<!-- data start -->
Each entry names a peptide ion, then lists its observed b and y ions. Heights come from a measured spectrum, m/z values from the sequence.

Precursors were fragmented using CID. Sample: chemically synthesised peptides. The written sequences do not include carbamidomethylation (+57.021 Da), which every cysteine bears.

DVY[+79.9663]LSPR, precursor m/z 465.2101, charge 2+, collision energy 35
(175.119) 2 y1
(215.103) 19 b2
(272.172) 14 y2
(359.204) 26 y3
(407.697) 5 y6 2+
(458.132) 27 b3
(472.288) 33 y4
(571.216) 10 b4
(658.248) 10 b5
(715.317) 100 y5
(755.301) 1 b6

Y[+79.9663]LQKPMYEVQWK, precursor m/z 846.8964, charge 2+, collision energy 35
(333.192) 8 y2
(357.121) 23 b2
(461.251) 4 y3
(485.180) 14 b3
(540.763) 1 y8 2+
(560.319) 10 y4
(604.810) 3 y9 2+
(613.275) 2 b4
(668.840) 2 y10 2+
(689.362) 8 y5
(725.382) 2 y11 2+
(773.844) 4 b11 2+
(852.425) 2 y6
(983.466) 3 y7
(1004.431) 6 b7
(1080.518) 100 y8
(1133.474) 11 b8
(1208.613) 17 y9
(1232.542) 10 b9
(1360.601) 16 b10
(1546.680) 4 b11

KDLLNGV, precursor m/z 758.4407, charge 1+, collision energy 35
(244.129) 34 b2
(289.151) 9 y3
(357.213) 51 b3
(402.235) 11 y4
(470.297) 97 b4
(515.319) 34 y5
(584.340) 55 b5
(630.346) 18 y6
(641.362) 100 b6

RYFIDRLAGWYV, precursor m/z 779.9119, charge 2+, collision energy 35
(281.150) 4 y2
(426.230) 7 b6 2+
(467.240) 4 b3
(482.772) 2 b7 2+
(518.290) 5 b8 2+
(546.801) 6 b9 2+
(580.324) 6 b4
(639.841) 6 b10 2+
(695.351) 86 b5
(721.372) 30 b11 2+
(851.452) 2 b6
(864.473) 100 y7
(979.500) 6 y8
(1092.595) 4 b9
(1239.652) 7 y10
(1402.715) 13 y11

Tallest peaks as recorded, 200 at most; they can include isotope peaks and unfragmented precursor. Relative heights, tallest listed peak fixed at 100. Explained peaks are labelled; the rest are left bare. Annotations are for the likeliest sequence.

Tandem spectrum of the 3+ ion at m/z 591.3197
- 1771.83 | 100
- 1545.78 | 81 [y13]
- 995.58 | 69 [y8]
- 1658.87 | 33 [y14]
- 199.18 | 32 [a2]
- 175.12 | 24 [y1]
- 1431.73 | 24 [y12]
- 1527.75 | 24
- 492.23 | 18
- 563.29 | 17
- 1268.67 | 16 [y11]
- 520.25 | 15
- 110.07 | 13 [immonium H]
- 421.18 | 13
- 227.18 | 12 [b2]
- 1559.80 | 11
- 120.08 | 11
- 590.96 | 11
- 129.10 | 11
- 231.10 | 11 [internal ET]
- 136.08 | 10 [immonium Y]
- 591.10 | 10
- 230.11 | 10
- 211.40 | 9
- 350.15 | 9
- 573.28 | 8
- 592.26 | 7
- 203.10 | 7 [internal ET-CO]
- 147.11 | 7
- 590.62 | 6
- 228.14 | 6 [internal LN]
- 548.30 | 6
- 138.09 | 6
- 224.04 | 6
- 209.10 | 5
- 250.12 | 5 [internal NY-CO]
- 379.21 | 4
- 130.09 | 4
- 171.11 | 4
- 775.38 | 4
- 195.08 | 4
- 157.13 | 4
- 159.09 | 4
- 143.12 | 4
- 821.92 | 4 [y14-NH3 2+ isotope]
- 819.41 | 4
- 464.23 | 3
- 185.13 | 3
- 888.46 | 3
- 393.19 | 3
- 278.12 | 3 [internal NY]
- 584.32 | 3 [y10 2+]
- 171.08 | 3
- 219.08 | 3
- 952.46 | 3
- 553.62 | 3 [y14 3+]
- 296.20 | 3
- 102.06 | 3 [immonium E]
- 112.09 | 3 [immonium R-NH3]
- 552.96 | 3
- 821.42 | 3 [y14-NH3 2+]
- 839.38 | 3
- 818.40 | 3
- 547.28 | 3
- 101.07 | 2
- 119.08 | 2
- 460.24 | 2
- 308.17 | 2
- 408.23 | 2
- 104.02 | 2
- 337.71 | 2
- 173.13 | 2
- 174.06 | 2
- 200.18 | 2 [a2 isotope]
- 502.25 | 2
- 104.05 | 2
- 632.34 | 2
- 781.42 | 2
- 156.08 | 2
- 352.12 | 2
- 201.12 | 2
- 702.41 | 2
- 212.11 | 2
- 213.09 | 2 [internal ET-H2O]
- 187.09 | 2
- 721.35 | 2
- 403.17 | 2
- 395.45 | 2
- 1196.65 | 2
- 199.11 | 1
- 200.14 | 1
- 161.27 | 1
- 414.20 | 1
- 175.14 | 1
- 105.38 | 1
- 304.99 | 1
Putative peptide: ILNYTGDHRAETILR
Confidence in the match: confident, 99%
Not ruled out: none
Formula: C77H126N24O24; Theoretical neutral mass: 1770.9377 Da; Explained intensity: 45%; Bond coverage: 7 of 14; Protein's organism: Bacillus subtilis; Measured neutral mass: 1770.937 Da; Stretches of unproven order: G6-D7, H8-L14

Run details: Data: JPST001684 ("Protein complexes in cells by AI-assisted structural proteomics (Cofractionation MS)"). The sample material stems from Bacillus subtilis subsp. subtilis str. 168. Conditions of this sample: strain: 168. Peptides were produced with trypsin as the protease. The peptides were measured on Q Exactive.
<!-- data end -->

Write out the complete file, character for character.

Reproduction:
Each entry names a peptide ion, then lists its observed b and y ions. Heights come from a measured spectrum, m/z values from the sequence.

Precursors were fragmented using CID. Sample: chemically synthesised peptides. The written sequences do not include carbamidomethylation (+57.021 Da), which every cysteine bears.

DVY[+79.9663]LSPR, precursor m/z 465.2101, charge 2+, collision energy 35
(175.119) 2 y1
(215.103) 19 b2
(272.172) 14 y2
(359.204) 26 y3
(407.697) 5 y6 2+
(458.132) 27 b3
(472.288) 33 y4
(571.216) 10 b4
(658.248) 10 b5
(715.317) 100 y5
(755.301) 1 b6

Y[+79.9663]LQKPMYEVQWK, precursor m/z 846.8964, charge 2+, collision energy 35
(333.192) 8 y2
(357.121) 23 b2
(461.251) 4 y3
(485.180) 14 b3
(540.763) 1 y8 2+
(560.319) 10 y4
(604.810) 3 y9 2+
(613.275) 2 b4
(668.840) 2 y10 2+
(689.362) 8 y5
(725.382) 2 y11 2+
(773.844) 4 b11 2+
(852.425) 2 y6
(983.466) 3 y7
(1004.431) 6 b7
(1080.518) 100 y8
(1133.474) 11 b8
(1208.613) 17 y9
(1232.542) 10 b9
(1360.601) 16 b10
(1546.680) 4 b11

KDLLNGV, precursor m/z 758.4407, charge 1+, collision energy 35
(244.129) 34 b2
(289.151) 9 y3
(357.213) 51 b3
(402.235) 11 y4
(470.297) 97 b4
(515.319) 34 y5
(584.340) 55 b5
(630.346) 18 y6
(641.362) 100 b6

RYFIDRLAGWYV, precursor m/z 779.9119, charge 2+, collision energy 35
(281.150) 4 y2
(426.230) 7 b6 2+
(467.240) 4 b3
(482.772) 2 b7 2+
(518.290) 5 b8 2+
(546.801) 6 b9 2+
(580.324) 6 b4
(639.841) 6 b10 2+
(695.351) 86 b5
(721.372) 30 b11 2+
(851.452) 2 b6
(864.473) 100 y7
(979.500) 6 y8
(1092.595) 4 b9
(1239.652) 7 y10
(1402.715) 13 y11

Tallest peaks as recorded, 200 at most; they can include isotope peaks and unfragmented precursor. Relative heights, tallest listed peak fixed at 100. Explained peaks are labelled; the rest are left bare. Annotations are for the likeliest sequence.

Tandem spectrum of the 3+ ion at m/z 591.3197
- 1771.83 | 100
- 1545.78 | 81 [y13]
- 995.58 | 69 [y8]
- 1658.87 | 33 [y14]
- 199.18 | 32 [a2]
- 175.12 | 24 [y1]
- 1431.73 | 24 [y12]
- 1527.75 | 24
- 492.23 | 18
- 563.29 | 17
- 1268.67 | 16 [y11]
- 520.25 | 15
- 110.07 | 13 [immonium H]
- 421.18 | 13
- 227.18 | 12 [b2]
- 1559.80 | 11
- 120.08 | 11
- 590.96 | 11
- 129.10 | 11
- 231.10 | 11 [internal ET]
- 136.08 | 10 [immonium Y]
- 591.10 | 10
- 230.11 | 10
- 211.40 | 9
- 350.15 | 9
- 573.28 | 8
- 592.26 | 7
- 203.10 | 7 [internal ET-CO]
- 147.11 | 7
- 590.62 | 6
- 228.14 | 6 [internal LN]
- 548.30 | 6
- 138.09 | 6
- 224.04 | 6
- 209.10 | 5
- 250.12 | 5 [internal NY-CO]
- 379.21 | 4
- 130.09 | 4
- 171.11 | 4
- 775.38 | 4
- 195.08 | 4
- 157.13 | 4
- 159.09 | 4
- 143.12 | 4
- 821.92 | 4 [y14-NH3 2+ isotope]
- 819.41 | 4
- 464.23 | 3
- 185.13 | 3
- 888.46 | 3
- 393.19 | 3
- 278.12 | 3 [internal NY]
- 584.32 | 3 [y10 2+]
- 171.08 | 3
- 219.08 | 3
- 952.46 | 3
- 553.62 | 3 [y14 3+]
- 296.20 | 3
- 102.06 | 3 [immonium E]
- 112.09 | 3 [immonium R-NH3]
- 552.96 | 3
- 821.42 | 3 [y14-NH3 2+]
- 839.38 | 3
- 818.40 | 3
- 547.28 | 3
- 101.07 | 2
- 119.08 | 2
- 460.24 | 2
- 308.17 | 2
- 408.23 | 2
- 104.02 | 2
- 337.71 | 2
- 173.13 | 2
- 174.06 | 2
- 200.18 | 2 [a2 isotope]
- 502.25 | 2
- 104.05 | 2
- 632.34 | 2
- 781.42 | 2
- 156.08 | 2
- 352.12 | 2
- 201.12 | 2
- 702.41 | 2
- 212.11 | 2
- 213.09 | 2 [internal ET-H2O]
- 187.09 | 2
- 721.35 | 2
- 403.17 | 2
- 395.45 | 2
- 1196.65 | 2
- 199.11 | 1
- 200.14 | 1
- 161.27 | 1
- 414.20 | 1
- 175.14 | 1
- 105.38 | 1
- 304.99 | 1
Putative peptide: ILNYTGDHRAETILR
Confidence in the match: confident, 99%
Not ruled out: none
Formula: C77H126N24O24; Theoretical neutral mass: 1770.9377 Da; Explained intensity: 45%; Bond coverage: 7 of 14; Protein's organism: Bacillus subtilis; Measured neutral mass: 1770.937 Da; Stretches of unproven order: G6-D7, H8-L14

Run details: Data: JPST001684 ("Protein complexes in cells by AI-assisted structural proteomics (Cofractionation MS)"). The sample material stems from Bacillus subtilis subsp. subtilis str. 168. Conditions of this sample: strain: 168. Peptides were produced with trypsin as the protease. The peptides were measured on Q Exactive.